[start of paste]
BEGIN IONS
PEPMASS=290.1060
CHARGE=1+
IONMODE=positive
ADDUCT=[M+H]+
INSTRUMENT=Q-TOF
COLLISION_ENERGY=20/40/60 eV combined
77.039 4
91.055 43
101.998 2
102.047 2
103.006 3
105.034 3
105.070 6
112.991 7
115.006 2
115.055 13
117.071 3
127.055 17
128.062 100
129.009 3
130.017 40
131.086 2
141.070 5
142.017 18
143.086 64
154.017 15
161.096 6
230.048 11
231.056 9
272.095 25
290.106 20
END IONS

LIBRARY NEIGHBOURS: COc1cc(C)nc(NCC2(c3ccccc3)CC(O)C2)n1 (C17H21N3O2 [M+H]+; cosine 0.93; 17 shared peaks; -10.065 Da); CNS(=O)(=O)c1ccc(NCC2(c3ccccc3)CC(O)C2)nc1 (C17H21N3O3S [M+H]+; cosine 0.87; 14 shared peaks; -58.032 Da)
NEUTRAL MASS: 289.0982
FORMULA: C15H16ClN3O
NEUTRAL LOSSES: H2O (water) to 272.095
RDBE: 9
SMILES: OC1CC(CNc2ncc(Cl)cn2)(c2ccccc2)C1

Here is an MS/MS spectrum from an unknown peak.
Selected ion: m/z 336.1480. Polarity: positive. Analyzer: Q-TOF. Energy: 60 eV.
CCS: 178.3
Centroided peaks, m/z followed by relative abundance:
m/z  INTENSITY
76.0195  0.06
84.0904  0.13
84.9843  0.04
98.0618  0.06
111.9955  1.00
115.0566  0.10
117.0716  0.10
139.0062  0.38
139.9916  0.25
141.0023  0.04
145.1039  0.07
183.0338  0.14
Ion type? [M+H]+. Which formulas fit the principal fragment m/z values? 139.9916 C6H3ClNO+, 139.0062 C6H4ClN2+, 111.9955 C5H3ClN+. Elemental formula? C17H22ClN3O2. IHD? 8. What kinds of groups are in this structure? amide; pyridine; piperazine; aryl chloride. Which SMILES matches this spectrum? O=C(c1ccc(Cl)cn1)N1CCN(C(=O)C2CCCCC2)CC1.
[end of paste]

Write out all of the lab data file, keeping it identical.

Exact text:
BEGIN IONS
PEPMASS=290.1060
CHARGE=1+
IONMODE=positive
ADDUCT=[M+H]+
INSTRUMENT=Q-TOF
COLLISION_ENERGY=20/40/60 eV combined
77.039 4
91.055 43
101.998 2
102.047 2
103.006 3
105.034 3
105.070 6
112.991 7
115.006 2
115.055 13
117.071 3
127.055 17
128.062 100
129.009 3
130.017 40
131.086 2
141.070 5
142.017 18
143.086 64
154.017 15
161.096 6
230.048 11
231.056 9
272.095 25
290.106 20
END IONS

LIBRARY NEIGHBOURS: COc1cc(C)nc(NCC2(c3ccccc3)CC(O)C2)n1 (C17H21N3O2 [M+H]+; cosine 0.93; 17 shared peaks; -10.065 Da); CNS(=O)(=O)c1ccc(NCC2(c3ccccc3)CC(O)C2)nc1 (C17H21N3O3S [M+H]+; cosine 0.87; 14 shared peaks; -58.032 Da)
NEUTRAL MASS: 289.0982
FORMULA: C15H16ClN3O
NEUTRAL LOSSES: H2O (water) to 272.095
RDBE: 9
SMILES: OC1CC(CNc2ncc(Cl)cn2)(c2ccccc2)C1

Here is an MS/MS spectrum from an unknown peak.
Selected ion: m/z 336.1480. Polarity: positive. Analyzer: Q-TOF. Energy: 60 eV.
CCS: 178.3
Centroided peaks, m/z followed by relative abundance:
m/z  INTENSITY
76.0195  0.06
84.0904  0.13
84.9843  0.04
98.0618  0.06
111.9955  1.00
115.0566  0.10
117.0716  0.10
139.0062  0.38
139.9916  0.25
141.0023  0.04
145.1039  0.07
183.0338  0.14
Ion type? [M+H]+. Which formulas fit the principal fragment m/z values? 139.9916 C6H3ClNO+, 139.0062 C6H4ClN2+, 111.9955 C5H3ClN+. Elemental formula? C17H22ClN3O2. IHD? 8. What kinds of groups are in this structure? amide; pyridine; piperazine; aryl chloride. Which SMILES matches this spectrum? O=C(c1ccc(Cl)cn1)N1CCN(C(=O)C2CCCCC2)CC1.